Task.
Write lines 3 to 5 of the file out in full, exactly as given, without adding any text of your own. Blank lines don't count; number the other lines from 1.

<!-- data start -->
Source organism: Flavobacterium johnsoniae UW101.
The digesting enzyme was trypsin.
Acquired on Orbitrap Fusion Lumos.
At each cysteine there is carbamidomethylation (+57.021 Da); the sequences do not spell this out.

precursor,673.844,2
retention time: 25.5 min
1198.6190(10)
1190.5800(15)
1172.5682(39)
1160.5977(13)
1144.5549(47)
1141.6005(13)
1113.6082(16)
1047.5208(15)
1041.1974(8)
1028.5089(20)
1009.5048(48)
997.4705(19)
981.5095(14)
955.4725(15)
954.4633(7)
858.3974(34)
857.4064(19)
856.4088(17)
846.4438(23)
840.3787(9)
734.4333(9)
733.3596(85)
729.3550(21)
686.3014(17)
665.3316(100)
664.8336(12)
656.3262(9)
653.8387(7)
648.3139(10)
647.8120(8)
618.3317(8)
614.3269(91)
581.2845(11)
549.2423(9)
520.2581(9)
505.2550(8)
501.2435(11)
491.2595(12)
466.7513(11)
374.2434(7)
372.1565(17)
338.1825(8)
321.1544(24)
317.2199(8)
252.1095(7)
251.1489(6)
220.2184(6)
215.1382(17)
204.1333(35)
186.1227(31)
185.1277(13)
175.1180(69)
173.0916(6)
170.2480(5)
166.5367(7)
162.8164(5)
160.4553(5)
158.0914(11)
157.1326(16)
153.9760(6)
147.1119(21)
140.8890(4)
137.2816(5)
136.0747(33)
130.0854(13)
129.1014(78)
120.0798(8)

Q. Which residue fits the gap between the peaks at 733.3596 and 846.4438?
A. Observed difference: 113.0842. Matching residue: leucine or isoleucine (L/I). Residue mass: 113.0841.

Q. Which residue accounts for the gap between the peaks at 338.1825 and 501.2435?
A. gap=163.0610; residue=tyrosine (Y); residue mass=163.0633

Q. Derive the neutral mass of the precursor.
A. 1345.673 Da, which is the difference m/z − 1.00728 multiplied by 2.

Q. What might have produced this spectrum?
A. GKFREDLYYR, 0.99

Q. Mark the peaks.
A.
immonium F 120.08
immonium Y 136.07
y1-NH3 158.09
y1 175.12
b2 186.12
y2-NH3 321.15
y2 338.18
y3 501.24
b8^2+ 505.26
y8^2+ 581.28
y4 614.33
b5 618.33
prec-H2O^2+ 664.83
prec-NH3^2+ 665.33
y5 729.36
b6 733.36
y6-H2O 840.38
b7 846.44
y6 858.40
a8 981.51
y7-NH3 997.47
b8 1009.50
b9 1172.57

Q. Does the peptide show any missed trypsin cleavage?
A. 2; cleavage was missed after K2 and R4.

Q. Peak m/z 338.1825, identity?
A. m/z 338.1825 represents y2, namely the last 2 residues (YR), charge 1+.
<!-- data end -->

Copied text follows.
Acquired on Orbitrap Fusion Lumos.
At each cysteine there is carbamidomethylation (+57.021 Da); the sequences do not spell this out.

precursor,673.844,2